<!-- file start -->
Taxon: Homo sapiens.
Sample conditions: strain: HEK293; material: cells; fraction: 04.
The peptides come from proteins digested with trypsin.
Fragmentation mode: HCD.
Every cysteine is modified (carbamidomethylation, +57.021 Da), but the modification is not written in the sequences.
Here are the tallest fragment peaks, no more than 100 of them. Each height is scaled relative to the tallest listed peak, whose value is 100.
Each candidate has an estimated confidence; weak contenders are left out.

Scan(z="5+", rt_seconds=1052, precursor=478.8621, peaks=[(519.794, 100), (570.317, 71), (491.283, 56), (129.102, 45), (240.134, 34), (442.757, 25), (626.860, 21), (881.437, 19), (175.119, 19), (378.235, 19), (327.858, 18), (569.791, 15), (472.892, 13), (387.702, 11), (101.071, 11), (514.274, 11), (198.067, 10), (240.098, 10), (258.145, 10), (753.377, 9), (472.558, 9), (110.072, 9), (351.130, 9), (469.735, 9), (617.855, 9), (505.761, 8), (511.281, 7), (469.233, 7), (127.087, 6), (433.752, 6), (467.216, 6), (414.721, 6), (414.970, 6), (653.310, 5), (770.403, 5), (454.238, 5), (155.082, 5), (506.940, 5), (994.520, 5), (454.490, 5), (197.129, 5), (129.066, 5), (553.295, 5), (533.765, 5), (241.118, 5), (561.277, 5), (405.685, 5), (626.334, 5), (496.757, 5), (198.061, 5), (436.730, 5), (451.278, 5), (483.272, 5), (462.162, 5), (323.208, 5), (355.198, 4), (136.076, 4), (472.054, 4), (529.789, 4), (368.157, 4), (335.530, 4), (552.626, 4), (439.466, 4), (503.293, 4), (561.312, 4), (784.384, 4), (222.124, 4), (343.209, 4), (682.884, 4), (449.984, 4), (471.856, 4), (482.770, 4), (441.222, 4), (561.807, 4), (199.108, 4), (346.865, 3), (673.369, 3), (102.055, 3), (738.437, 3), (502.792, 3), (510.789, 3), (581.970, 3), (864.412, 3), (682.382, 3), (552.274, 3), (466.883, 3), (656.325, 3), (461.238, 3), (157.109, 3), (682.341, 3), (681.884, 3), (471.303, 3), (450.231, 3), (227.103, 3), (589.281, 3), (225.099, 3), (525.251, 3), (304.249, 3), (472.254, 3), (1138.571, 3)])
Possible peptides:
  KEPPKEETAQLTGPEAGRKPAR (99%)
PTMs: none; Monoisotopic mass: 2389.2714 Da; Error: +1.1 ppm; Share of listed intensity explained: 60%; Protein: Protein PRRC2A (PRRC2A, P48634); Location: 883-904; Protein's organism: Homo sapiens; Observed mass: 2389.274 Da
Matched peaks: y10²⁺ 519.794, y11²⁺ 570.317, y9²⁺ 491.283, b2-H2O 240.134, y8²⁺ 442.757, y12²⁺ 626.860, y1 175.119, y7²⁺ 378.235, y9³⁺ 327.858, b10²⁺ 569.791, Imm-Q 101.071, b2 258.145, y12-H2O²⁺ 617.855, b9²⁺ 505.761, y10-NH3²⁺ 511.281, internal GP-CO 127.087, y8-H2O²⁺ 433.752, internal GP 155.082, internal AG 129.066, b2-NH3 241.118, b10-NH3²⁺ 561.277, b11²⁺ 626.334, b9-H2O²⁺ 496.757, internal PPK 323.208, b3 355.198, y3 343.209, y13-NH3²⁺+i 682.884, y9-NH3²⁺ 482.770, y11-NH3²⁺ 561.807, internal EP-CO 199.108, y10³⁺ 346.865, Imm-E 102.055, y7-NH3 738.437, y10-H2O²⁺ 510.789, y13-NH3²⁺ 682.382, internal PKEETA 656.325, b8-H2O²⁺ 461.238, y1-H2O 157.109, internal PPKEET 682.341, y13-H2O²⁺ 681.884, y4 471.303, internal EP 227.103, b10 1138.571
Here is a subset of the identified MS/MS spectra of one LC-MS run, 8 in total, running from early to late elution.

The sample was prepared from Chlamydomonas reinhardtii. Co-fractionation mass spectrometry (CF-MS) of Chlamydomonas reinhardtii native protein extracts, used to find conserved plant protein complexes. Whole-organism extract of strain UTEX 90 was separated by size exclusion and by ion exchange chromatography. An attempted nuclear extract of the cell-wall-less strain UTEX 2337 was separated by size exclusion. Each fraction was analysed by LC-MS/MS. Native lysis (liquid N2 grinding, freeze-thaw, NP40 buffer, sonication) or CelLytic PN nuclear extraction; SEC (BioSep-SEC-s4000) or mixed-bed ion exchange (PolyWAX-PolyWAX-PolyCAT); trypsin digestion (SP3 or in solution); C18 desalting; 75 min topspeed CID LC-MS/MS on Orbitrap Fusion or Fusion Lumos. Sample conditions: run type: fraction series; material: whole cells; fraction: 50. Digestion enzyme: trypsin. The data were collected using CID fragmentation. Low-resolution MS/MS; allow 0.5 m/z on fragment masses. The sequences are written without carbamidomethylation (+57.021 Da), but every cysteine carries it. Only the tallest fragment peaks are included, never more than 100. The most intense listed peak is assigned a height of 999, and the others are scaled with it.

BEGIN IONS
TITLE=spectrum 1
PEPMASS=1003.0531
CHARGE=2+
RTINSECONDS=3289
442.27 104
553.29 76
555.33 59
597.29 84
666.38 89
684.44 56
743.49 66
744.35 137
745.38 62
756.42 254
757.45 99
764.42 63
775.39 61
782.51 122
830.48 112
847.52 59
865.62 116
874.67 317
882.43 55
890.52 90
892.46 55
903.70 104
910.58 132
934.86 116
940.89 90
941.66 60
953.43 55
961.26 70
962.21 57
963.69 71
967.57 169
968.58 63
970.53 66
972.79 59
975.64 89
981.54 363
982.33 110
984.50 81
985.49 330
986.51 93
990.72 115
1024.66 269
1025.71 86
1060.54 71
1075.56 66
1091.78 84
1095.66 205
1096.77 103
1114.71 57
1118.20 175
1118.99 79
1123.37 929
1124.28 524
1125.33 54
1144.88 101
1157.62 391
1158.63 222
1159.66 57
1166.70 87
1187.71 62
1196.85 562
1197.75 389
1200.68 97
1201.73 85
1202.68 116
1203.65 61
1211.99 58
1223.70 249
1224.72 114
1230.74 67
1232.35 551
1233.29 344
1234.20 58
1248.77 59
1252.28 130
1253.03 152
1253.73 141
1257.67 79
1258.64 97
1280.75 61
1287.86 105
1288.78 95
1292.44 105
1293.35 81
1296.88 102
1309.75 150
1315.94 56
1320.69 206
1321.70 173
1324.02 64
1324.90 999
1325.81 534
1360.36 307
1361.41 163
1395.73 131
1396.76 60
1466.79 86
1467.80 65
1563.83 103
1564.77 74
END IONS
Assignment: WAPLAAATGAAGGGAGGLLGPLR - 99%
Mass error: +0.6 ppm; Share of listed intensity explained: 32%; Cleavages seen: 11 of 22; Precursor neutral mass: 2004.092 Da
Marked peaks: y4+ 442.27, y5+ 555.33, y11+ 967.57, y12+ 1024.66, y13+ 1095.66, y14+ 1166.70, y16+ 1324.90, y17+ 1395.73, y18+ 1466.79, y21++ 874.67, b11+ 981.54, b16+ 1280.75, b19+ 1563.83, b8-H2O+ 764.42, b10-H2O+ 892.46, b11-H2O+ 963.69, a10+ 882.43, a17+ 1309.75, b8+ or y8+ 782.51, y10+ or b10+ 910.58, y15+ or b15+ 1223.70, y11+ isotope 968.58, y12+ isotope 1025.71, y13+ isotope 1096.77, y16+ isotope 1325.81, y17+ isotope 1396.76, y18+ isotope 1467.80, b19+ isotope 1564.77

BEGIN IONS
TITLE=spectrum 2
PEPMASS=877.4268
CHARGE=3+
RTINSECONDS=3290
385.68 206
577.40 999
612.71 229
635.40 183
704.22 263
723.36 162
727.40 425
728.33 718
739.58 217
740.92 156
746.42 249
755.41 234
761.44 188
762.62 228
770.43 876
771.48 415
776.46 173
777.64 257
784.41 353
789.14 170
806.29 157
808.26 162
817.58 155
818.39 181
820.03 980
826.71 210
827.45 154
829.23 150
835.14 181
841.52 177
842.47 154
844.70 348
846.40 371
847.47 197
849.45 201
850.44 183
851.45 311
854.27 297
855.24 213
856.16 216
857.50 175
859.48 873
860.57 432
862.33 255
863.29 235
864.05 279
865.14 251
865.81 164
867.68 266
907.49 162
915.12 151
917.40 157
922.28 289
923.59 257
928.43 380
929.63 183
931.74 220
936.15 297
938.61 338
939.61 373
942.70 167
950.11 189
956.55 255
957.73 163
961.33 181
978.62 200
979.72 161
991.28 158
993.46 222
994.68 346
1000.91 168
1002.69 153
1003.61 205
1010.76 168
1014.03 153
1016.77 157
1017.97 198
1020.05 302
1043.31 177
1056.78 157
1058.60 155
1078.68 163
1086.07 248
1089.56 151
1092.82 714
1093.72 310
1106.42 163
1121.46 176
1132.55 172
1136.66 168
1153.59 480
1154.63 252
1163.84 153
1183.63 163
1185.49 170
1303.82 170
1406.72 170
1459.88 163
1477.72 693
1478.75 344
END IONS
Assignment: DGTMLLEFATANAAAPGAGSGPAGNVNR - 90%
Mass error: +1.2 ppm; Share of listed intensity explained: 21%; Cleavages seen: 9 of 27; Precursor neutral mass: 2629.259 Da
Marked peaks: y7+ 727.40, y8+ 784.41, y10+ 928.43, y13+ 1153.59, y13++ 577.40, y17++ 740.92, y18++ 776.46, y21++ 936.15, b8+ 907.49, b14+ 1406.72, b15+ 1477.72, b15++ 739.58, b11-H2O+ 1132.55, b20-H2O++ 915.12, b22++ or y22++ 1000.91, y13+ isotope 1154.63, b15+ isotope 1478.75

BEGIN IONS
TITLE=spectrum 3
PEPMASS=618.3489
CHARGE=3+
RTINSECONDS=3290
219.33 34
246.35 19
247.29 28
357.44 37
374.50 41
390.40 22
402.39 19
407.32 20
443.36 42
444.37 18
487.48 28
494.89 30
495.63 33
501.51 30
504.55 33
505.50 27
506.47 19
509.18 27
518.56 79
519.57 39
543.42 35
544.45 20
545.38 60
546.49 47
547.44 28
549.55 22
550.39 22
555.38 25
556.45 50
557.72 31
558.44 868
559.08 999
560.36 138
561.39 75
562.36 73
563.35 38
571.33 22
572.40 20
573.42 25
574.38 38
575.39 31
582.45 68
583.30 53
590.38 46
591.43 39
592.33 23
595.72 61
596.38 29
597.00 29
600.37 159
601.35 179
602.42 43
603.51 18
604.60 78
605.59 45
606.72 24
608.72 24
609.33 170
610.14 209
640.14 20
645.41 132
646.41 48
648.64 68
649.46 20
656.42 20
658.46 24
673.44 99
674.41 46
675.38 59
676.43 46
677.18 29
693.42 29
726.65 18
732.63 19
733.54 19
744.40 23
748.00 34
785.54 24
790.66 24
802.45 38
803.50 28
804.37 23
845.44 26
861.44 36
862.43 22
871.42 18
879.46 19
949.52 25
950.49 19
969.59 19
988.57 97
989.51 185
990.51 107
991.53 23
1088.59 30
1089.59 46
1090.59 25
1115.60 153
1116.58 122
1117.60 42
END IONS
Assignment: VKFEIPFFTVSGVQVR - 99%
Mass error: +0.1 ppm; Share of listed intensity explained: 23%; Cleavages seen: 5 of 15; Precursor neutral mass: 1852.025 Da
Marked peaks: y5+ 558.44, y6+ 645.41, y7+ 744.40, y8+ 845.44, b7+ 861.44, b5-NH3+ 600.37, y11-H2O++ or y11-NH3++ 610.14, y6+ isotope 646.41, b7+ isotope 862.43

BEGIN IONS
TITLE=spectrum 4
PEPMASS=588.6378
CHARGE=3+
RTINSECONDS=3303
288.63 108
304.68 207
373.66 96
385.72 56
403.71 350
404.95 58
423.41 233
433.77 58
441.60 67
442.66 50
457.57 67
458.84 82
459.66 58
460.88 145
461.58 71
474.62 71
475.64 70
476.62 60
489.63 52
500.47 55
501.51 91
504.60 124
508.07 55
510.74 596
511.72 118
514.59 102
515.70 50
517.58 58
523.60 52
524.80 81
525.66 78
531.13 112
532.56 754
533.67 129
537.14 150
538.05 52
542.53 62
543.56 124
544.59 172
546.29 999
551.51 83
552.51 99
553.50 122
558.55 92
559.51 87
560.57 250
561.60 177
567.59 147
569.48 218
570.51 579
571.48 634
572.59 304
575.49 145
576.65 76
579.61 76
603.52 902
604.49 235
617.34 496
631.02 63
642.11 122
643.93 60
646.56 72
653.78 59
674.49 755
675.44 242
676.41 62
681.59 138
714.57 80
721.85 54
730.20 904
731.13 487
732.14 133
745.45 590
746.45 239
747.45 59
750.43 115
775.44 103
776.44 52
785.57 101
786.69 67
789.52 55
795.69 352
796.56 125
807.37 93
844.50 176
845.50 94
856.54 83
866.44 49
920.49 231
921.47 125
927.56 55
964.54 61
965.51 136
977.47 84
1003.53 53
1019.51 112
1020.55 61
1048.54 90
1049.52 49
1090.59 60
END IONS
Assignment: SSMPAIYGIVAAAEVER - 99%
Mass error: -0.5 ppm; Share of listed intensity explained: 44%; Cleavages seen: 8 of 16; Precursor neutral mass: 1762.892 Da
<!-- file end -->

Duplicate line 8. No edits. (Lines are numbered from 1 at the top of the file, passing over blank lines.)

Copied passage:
Scan(z="5+", rt_seconds=1052, precursor=478.8621, peaks=[(519.794, 100), (570.317, 71), (491.283, 56), (129.102, 45), (240.134, 34), (442.757, 25), (626.860, 21), (881.437, 19), (175.119, 19), (378.235, 19), (327.858, 18), (569.791, 15), (472.892, 13), (387.702, 11), (101.071, 11), (514.274, 11), (198.067, 10), (240.098, 10), (258.145, 10), (753.377, 9), (472.558, 9), (110.072, 9), (351.130, 9), (469.735, 9), (617.855, 9), (505.761, 8), (511.281, 7), (469.233, 7), (127.087, 6), (433.752, 6), (467.216, 6), (414.721, 6), (414.970, 6), (653.310, 5), (770.403, 5), (454.238, 5), (155.082, 5), (506.940, 5), (994.520, 5), (454.490, 5), (197.129, 5), (129.066, 5), (553.295, 5), (533.765, 5), (241.118, 5), (561.277, 5), (405.685, 5), (626.334, 5), (496.757, 5), (198.061, 5), (436.730, 5), (451.278, 5), (483.272, 5), (462.162, 5), (323.208, 5), (355.198, 4), (136.076, 4), (472.054, 4), (529.789, 4), (368.157, 4), (335.530, 4), (552.626, 4), (439.466, 4), (503.293, 4), (561.312, 4), (784.384, 4), (222.124, 4), (343.209, 4), (682.884, 4), (449.984, 4), (471.856, 4), (482.770, 4), (441.222, 4), (561.807, 4), (199.108, 4), (346.865, 3), (673.369, 3), (102.055, 3), (738.437, 3), (502.792, 3), (510.789, 3), (581.970, 3), (864.412, 3), (682.382, 3), (552.274, 3), (466.883, 3), (656.325, 3), (461.238, 3), (157.109, 3), (682.341, 3), (681.884, 3), (471.303, 3), (450.231, 3), (227.103, 3), (589.281, 3), (225.099, 3), (525.251, 3), (304.249, 3), (472.254, 3), (1138.571, 3)])